I am a long-term volunteer at a public health NGO in Haiti. I posted on this precise claim, and its misdirected underlying assumptions, here:!/notes/meghan-elizabeth/the-99-arent-actually-poor-and-other-red-herrings/10150355137482900?notif_t=note_comment


@Marla, while I appreciate and applaud what you have to say, I have my own 1% of disagreement with one of your comments. The people are not powerless to help the less fortunate simply because the government is not responsive. The only obstacle to making a difference in the life of someone less fortunate than ourselves that most individuals in a free society face (even an economically divisive one like ours) is ourselves.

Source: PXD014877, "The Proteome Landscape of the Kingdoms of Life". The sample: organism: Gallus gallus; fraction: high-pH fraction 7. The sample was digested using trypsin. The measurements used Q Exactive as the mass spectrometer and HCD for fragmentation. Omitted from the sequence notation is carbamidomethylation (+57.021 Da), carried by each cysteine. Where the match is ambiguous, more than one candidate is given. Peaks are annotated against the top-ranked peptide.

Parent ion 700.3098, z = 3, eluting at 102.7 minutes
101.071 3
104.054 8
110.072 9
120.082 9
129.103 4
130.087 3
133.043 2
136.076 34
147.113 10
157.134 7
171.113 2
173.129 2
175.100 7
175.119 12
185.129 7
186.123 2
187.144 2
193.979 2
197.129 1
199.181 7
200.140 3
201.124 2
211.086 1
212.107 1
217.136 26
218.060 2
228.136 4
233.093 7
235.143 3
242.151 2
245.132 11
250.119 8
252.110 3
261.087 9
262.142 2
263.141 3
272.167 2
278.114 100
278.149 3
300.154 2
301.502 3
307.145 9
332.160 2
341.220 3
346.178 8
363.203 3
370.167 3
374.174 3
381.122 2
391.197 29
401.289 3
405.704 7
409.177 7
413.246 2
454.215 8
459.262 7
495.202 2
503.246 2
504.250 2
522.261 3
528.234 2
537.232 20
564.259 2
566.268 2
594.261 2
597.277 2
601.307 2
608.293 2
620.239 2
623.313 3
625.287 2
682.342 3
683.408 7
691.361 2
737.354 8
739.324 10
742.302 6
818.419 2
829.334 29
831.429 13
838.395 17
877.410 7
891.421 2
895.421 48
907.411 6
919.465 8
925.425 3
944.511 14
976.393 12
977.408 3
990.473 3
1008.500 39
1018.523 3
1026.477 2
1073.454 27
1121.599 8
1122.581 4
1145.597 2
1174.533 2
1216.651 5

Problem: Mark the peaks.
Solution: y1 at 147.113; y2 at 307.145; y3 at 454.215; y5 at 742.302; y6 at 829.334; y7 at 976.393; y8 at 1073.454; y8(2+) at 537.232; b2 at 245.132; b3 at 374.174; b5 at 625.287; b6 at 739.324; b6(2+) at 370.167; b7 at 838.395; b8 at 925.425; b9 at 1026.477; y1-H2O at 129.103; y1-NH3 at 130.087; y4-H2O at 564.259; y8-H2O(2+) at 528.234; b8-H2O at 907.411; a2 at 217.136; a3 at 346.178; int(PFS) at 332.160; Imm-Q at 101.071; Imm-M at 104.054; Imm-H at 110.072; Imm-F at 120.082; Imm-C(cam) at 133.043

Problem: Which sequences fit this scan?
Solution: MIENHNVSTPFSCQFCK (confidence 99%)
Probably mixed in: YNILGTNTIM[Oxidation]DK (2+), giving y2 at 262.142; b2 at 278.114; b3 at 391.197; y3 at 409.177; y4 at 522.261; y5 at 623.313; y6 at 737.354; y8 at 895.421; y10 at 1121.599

But it's easier to blame the rich/government/whomever than to take any personal responsibility.

Marla Louise

@jeff, I would suggest the very reason for the Occupy movement is people are waking up and deciding to take responsibility for our country. I for one am very proud of the movement and the people that are willing to risk a lot for a better country.

Joshua Northey

Well it depends on who you see as part of your moral/legal/societal community.

There are a lot of really obvious reasons why US citizens would see the US as its community in this sense.

While is a strong vein of redistribution, there are also a lot of people who would be just as happy with simple effective regulation done by technocrats not enslaved to the industries they regulate.

You have the banking sector writing the rules the banking sector operates under, and then when it helps destroy huge amounts of wealth through encouraging mal-investment, it says "Oops my bad! Now can I have some money, because I cannot pay my bills?".